Lena’s character is mixed race and the issue of racial prejudice comes through clearly in this story in its different forms. Although Lena can pass as European, it was pointed out to her that she may not find employment as easy to find in the US with their differing prejudices if people know her ethnic background. With Lena struggling to fit into either side of the racial divide, she is glad to find a friend on board, albeit in the lower boarding class – she will certainly need someone on her side.As a character, Lena was savvy enough, her life in the club had hardened her although there was still a vulnerability about her. Through her first person narrative, readers were privy to her thoughts about her life in London and the events that forced her hand, her worries about Maggie and in particular the dangerous situation she found herself in onboard.Crime and cruise ships will always be a win for me and Miss Aldridge Regrets particularly appealed as I have cruised on the current Cunard Queen Mary and it is a beautiful ship. This story of murder, racial identity, prejudice and the seedy side of London clubland was one that I was really looking forward to and I wasn’t disappointed. With a dual timeline and a backstory set in London’s Soho, the setting of the Queen Mary liner is an excellent choice, there is that ‘locked room’ vibe of a ship where there is no escape, together with the glamour and sophistication of the first class passenger lifestyle enjoyed by those rich enough.London, 1936Overall, this is one to recommend. Louise Hare writes so well and draws her characters superbly. The plot makes for an intriguing and suspenseful read and one that I’m sure will be enjoyed by fans of historical and crime fiction. My thanks to HQ for the tour invite and for the copy to review.
After a murder at the club, the timing couldn’t be better and Lena jumps at the chance to escape England. Until death follows her onto the ship and she realises that her greatest performance has already begun.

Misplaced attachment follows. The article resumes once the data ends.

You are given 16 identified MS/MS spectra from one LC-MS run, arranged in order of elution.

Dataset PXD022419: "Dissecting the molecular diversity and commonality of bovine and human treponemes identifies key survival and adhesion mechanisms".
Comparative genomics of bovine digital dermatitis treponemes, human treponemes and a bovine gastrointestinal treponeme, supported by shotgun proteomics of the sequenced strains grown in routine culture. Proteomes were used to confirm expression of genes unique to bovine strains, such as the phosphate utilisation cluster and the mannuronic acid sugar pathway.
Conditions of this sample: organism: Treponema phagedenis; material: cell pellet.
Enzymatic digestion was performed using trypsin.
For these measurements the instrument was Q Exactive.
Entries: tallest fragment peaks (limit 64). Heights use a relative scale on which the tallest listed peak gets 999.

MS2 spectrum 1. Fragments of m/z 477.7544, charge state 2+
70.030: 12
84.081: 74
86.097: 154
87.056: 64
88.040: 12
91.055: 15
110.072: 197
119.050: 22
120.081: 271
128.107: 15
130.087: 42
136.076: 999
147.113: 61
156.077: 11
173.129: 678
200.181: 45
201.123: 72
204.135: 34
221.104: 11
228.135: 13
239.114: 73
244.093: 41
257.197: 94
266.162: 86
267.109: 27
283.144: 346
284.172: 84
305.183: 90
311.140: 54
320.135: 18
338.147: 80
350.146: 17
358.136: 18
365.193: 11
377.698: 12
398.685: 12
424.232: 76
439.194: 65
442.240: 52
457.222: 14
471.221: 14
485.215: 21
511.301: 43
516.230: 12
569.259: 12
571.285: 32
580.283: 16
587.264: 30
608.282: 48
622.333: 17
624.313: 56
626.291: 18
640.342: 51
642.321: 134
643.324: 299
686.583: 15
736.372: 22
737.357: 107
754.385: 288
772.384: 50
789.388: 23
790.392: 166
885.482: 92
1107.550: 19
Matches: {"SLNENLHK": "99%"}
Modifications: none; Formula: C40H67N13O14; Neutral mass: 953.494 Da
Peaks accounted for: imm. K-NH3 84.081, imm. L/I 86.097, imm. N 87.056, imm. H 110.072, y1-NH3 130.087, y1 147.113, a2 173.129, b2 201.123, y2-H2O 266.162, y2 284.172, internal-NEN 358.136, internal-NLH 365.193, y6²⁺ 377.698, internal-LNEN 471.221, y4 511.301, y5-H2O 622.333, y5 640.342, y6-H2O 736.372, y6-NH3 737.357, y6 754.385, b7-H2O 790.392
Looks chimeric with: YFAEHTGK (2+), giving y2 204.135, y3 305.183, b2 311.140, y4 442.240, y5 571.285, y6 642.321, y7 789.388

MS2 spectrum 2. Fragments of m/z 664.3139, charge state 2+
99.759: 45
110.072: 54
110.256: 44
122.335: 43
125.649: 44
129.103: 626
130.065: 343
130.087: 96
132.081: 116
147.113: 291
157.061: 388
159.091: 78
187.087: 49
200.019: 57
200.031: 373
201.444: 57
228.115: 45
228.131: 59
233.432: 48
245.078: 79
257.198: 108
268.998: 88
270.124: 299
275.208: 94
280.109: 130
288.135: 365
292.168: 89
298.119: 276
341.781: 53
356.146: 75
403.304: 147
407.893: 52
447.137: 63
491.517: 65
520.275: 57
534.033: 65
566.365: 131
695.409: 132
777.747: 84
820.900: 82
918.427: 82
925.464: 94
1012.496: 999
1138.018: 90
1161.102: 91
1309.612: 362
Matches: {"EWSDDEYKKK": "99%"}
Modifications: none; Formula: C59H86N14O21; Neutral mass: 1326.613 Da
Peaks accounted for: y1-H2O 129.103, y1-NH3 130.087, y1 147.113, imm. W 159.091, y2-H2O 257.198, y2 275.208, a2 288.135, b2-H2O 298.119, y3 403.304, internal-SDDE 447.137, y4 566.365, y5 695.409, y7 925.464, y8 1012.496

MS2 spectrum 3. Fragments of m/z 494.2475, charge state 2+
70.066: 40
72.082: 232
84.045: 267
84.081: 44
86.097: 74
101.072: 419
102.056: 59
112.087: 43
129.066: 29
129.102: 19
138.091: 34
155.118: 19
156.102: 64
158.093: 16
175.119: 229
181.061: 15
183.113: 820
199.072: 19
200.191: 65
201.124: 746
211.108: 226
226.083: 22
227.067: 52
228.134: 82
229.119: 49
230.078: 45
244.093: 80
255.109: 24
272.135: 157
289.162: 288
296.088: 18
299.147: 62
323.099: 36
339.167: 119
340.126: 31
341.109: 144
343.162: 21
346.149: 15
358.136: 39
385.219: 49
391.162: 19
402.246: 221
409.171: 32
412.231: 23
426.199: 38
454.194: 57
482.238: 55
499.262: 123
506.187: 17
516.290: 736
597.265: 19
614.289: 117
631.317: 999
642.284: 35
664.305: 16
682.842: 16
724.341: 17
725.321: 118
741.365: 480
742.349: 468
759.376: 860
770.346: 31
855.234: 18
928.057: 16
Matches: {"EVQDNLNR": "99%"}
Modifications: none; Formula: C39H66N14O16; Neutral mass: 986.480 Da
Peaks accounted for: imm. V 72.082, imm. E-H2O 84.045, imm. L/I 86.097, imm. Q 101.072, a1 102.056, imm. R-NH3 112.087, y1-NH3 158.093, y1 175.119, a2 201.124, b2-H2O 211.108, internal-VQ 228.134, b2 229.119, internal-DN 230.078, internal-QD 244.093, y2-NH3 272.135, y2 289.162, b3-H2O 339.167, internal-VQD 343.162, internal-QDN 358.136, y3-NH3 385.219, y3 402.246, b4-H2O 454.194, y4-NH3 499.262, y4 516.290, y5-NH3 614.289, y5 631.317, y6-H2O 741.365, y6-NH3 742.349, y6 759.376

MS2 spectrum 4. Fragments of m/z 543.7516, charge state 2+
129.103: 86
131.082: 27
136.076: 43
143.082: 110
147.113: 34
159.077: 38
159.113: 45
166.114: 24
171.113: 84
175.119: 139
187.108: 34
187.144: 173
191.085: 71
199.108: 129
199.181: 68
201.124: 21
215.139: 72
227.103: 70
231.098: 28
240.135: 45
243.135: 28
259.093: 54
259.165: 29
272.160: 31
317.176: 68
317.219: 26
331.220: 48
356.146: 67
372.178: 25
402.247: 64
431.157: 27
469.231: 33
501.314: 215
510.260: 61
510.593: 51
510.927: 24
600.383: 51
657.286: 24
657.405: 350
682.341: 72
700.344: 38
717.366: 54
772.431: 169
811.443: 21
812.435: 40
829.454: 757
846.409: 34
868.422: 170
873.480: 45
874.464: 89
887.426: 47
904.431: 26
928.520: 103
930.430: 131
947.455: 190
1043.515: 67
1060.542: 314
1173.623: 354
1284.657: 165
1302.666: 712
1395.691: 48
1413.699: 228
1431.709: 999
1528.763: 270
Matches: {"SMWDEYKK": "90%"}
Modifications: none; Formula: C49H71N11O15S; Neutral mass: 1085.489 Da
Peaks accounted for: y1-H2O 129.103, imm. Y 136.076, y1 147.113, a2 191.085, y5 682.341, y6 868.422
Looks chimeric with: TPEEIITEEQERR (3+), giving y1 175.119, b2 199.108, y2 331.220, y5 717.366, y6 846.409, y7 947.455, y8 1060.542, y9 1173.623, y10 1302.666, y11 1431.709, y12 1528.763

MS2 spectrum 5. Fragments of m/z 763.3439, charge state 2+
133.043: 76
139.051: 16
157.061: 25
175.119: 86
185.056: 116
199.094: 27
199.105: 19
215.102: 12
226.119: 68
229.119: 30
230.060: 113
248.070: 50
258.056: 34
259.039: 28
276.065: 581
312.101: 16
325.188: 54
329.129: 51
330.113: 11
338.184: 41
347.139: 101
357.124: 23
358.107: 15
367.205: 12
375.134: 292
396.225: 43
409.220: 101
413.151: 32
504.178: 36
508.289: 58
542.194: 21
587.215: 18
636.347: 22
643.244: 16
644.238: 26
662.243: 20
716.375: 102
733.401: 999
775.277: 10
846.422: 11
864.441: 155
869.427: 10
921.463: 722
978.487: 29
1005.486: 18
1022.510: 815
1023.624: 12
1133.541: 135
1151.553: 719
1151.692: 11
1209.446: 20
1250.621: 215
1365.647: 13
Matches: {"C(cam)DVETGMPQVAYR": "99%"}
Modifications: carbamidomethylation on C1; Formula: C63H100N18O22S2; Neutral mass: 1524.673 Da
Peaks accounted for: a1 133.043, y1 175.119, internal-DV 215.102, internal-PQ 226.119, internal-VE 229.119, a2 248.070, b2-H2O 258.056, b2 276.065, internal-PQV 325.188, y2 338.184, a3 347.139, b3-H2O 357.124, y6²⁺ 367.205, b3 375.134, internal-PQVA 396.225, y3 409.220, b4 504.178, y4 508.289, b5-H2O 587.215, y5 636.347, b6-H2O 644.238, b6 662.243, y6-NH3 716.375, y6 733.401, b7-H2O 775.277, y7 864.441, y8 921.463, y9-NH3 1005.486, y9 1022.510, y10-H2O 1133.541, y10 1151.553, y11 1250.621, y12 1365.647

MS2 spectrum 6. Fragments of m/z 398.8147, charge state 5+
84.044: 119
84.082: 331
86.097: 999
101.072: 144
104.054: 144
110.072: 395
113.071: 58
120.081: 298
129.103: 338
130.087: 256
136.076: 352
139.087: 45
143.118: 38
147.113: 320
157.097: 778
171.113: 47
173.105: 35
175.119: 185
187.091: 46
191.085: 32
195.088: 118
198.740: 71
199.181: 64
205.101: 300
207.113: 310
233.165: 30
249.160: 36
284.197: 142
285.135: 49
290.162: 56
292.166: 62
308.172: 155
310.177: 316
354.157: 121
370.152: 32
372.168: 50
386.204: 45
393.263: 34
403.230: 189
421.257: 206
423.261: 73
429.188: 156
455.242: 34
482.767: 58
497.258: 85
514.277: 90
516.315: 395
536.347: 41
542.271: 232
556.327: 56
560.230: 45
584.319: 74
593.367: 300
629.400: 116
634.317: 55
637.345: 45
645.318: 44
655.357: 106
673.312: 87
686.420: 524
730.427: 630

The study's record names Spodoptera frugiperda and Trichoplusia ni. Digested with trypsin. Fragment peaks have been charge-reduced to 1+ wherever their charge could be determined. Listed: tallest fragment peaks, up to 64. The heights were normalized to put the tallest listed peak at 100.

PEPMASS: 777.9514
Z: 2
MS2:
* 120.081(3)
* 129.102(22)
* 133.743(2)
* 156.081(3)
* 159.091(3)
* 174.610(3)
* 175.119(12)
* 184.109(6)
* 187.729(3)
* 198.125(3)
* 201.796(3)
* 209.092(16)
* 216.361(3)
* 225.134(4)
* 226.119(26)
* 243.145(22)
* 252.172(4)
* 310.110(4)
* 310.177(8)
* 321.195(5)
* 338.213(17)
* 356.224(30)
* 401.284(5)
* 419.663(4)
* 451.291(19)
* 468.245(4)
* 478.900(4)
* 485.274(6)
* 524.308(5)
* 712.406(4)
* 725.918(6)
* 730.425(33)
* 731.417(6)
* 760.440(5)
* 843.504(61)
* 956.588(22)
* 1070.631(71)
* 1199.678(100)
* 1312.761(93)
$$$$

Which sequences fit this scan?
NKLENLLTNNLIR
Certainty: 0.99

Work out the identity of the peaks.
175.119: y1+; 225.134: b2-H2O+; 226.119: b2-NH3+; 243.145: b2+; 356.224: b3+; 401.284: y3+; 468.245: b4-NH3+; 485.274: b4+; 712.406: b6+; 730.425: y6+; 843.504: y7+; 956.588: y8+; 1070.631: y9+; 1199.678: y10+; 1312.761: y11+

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I very much enjoyed the historical feel and the crime element of this, the plot of which wouldn’t have been out of place in an Agatha Christie story. The reveal certainly took me unaware, and although I have mixed feelings about its plausibility there was enough misdirection and surprise throughout to keep my imagination in overdrive.
Lena Aldridge is wondering if life has passed her by. The dazzling theatre career she hoped for hasn’t worked out. Instead, she’s stuck singing in a sticky-floored basement club in Soho and her married lover has just left her. She has nothing to look forward to until a stranger offers her the chance of a lifetime: a starring role on Broadway and a first-class ticket on the Queen Mary bound for New York.
Miss Aldridge Regrets is the exquisite new novel from Louise Hare. A brilliant murder mystery, it also explores class, race and pre-WWII politics, and will leave readers reeling from the beauty and power of it.
Travelling in luxury doesn’t come naturally to club singer and aspiring actress Lena Alridge of whom it was said ….”you sang like an angel with a twenty-a-day habit”. The job opportunity of a lifetime has been offered to her out of the blue and it couldn’t have come at a better time. Her beloved father Alfie has died and she really is alone, apart from her best friend Maggie who has her own troubles. Travelling first class on the Queen Mary at someone else’s expense, Lena sees how the other half live however this will not be the relaxing peaceful voyage that she envisaged.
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